Frostbitten feet is caused by damp litter mixed with cold temperatures. I had a hen who slept on the floor one night in 12 degree weather. In the morning she couldn't even stand as a result of the waterer leaking on the bedding combined with the cold. She is now permanently weak in her left foot. So, be sure to keep bedding dry in the winter. Frozen feet also can be caused by too thin of a roost. For example: if you have 2x4 roosts, they should be positioned so the chickens sleep on the 4" side. This insures that they cover their feet entirely when they sleep which will help prevent frostbite.
The symptoms of frostbite are many.
-Color change (blue and black are the most common)
-Blisters (good sign)
-Unable to stand
How to treat it
Frostbite actually can heal itself as long as it is not too severe. You must make sure not to massage the frozen areas, not to cut off the blackened areas, (only cut the frozen areas off if they become infected) and NOT put direct or sudden heat on the areas as this will just damage the nerves further. Toes/Feet Frostbite in the feet will become discolored and swollen if severe enough. If there is infection, the swelling will feel hot. In such cases the chicken will not be able to even move her toes or stand up. To treat frostbitten feet you'll need to wash them with lukewarm water. First, bring the chicken in from the cold but into the coolest place in the house so that she warms up slowly and doesn't burn up. Once she has gotten used to the warmth, wash her feet with epsom salt. Keep her isolated in a box with towels and lots of water. Healing can take anywhere from a day to a couple months. If your bird got frostbite bad enough and you didn't treat it early then, sadly, the frostbitten parts will shrivel up and fall off resulting in a lame chicken. Wattles and Combs Like I mentioned before, frostbite is more common in roosters but if the temperatures are bad enough and/or the coop is built poorly then hens as well as pullets and cockerels can get frostbite just as easily too.The frostbitten areas will sometimes may appear swollen, blackened or discolored. They also may be cracked and bleeding. The best way to treat this is coat the combs or wattles with an antibiotic ointment after you wash it. You may need to keep the bird isolated for a short bit of time until it either stops bleeding or the discolored areas go away. How to prevent it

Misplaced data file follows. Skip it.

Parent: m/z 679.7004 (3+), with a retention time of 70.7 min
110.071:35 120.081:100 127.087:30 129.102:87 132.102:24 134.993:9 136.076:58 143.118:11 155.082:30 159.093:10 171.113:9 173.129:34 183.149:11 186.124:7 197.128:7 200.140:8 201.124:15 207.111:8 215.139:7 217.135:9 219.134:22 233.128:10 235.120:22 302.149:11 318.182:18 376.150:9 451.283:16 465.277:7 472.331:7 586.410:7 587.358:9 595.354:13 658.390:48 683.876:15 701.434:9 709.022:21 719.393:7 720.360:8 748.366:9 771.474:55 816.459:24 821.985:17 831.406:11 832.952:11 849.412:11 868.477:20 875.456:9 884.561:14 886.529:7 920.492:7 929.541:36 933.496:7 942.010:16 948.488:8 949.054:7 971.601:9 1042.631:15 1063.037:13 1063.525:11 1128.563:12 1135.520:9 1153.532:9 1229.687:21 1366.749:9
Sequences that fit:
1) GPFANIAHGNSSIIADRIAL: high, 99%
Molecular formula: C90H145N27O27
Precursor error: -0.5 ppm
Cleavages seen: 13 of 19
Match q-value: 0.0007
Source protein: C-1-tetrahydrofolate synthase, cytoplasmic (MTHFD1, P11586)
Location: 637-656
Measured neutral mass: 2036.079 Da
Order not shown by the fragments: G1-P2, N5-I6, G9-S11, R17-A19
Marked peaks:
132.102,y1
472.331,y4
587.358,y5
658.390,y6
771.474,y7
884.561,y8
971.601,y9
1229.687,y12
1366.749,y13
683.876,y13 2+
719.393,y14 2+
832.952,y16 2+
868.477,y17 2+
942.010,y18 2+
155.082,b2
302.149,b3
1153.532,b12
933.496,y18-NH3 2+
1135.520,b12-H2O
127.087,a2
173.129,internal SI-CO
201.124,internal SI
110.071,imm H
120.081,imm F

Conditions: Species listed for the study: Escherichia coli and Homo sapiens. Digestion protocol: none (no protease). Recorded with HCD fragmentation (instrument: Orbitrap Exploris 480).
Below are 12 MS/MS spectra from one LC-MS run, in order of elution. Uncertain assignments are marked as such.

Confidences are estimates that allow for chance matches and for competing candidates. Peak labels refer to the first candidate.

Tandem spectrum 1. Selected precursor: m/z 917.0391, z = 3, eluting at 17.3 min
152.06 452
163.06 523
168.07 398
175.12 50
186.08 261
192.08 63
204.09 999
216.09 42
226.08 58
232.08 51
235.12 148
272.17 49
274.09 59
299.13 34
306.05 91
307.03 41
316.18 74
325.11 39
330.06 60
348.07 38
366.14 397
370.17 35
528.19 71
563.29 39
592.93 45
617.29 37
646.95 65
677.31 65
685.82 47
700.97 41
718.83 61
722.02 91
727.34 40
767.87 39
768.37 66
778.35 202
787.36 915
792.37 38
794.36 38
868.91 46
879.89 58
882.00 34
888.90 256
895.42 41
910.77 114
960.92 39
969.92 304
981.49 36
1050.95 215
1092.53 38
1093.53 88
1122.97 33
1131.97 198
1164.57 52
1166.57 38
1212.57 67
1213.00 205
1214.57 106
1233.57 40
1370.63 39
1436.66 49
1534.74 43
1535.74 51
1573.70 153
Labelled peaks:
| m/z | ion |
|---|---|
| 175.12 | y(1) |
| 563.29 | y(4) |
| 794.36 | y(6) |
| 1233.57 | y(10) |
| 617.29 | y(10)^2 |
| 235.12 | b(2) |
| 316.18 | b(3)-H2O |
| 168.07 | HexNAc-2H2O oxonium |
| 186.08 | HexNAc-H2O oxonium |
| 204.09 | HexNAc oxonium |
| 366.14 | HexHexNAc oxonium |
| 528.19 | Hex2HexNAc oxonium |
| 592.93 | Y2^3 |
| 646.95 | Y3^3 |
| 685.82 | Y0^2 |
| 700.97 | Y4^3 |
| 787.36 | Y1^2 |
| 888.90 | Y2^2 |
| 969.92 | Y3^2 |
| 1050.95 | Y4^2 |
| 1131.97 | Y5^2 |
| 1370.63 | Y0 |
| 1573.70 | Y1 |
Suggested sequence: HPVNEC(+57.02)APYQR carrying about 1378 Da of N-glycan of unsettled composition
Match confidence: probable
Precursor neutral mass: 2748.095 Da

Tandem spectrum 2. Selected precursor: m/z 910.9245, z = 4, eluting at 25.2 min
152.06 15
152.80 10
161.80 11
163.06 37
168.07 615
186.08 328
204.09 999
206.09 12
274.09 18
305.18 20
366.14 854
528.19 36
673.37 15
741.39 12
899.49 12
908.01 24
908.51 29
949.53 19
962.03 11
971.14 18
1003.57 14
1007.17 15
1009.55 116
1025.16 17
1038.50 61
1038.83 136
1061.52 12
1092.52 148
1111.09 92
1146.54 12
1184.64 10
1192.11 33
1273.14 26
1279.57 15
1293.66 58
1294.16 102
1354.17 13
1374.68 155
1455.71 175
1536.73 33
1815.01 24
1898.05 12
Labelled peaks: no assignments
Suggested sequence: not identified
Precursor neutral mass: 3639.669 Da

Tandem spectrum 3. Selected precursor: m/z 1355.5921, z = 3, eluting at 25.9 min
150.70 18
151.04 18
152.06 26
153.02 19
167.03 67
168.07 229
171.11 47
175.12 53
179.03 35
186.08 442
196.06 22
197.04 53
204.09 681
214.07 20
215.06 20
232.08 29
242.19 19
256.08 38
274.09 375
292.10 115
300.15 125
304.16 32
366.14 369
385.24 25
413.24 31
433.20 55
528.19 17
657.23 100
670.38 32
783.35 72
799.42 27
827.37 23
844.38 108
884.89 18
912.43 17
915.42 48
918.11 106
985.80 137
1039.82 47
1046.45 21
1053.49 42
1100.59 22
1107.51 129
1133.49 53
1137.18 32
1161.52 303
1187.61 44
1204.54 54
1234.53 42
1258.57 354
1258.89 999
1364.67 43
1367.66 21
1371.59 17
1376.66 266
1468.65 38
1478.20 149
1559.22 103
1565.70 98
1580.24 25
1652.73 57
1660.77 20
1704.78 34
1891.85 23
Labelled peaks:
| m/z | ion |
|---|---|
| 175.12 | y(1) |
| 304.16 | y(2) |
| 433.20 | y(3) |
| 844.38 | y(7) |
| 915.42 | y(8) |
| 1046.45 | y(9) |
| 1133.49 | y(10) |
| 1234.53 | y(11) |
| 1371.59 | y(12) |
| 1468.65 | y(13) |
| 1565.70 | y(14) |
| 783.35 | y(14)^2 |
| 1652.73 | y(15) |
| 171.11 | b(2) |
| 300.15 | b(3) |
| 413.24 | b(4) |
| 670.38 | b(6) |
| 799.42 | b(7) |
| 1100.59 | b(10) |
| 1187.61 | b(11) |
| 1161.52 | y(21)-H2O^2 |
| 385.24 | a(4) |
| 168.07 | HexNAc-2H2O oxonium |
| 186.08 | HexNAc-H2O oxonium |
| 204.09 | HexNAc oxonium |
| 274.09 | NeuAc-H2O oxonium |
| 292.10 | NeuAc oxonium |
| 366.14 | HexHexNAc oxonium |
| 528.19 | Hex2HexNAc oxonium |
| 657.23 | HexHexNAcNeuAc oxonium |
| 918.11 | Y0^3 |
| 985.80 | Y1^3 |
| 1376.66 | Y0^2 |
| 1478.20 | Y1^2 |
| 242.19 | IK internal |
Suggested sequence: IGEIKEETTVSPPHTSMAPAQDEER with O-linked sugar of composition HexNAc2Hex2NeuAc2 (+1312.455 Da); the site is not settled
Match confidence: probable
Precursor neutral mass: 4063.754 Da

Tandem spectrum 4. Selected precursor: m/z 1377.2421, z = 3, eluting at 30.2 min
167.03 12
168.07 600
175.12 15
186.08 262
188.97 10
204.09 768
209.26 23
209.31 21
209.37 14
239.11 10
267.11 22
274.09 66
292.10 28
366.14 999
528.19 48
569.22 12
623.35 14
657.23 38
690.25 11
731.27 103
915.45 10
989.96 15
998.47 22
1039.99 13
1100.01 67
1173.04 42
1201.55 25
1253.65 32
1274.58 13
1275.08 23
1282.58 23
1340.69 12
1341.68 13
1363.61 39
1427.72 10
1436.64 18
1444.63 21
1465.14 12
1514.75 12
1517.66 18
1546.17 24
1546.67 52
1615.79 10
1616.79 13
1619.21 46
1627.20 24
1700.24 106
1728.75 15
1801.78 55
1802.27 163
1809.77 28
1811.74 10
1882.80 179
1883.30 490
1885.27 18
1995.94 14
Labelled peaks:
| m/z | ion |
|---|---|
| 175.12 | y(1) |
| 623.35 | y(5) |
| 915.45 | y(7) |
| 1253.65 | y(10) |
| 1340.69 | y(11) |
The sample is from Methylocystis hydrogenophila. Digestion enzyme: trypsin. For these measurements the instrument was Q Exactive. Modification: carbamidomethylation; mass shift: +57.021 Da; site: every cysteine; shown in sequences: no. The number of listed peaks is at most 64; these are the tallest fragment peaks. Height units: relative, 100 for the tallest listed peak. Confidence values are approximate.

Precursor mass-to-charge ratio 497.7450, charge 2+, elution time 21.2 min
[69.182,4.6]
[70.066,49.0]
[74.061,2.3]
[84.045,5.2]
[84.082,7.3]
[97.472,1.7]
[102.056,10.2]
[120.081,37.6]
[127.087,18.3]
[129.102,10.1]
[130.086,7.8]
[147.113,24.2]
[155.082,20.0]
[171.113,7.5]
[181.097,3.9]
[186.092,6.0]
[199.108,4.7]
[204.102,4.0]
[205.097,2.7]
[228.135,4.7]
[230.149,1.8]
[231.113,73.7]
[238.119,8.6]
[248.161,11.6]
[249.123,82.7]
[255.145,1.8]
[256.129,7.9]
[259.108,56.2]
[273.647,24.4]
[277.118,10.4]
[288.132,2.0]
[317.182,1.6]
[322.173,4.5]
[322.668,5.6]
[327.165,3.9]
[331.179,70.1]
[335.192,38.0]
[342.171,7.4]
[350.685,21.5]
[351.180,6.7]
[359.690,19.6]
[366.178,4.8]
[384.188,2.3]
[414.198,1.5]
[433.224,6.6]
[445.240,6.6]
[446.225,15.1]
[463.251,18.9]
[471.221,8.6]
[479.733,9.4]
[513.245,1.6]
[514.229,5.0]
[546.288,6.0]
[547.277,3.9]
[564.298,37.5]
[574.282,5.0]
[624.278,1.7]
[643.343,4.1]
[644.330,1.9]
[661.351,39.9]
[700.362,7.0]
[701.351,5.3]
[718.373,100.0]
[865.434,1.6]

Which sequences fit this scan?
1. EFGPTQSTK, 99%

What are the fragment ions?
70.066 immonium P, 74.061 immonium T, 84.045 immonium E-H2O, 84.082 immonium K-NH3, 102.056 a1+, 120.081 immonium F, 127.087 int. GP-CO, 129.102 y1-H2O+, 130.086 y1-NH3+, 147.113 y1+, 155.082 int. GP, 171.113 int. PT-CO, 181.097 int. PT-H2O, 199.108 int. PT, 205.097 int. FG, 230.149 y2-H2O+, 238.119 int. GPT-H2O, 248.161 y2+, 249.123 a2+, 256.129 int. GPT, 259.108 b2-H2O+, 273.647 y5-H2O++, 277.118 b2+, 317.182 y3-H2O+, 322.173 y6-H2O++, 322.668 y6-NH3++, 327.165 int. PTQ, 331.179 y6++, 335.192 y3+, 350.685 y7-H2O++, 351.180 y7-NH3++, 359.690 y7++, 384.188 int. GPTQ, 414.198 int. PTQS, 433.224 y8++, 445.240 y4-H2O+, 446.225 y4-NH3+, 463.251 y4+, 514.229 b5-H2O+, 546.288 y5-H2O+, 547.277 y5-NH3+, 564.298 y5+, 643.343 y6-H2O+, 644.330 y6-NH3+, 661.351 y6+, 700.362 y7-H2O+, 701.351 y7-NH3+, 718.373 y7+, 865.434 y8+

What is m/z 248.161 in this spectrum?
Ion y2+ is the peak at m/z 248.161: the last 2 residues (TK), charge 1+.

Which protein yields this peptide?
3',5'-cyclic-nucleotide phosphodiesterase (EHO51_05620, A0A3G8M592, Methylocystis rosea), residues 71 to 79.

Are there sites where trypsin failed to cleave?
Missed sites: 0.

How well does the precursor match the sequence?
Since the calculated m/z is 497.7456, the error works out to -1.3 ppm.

-Keep your chickens warm and in a coop with ventilation and dry bedding
-Rub vaseline or coconut oil on their combs and wattles every night (vaseline and coconut oil will not prevent frostbite entirely but it helps protect tissue)
-Prevent drafts in coop
-Provide lots of water
-Use wide roosting bars so that the chickens sleep with flat feet
-Choose chicken breeds with smaller combs (chickens will large combs get frostbite much more easily and frequently than breeds with small combs)
-Prevent water spillage. (If the water hangs consider putting it on a brick so that it can't spill as easily)
-Monitor your chickens
Frostbite is a very bad and painful problem in chickens. But with the correct care, frostbite can be prevented and treated. The key is warmth, dryness and ventilation.
Helpful sources https://www.backyardchickens.com/a/...-go-out-there-and-cut-more-holes-in-your-coop https://www.backyardchickens.com/a/winter-coop-temperatures Have questions or comments? Feel free to PM me.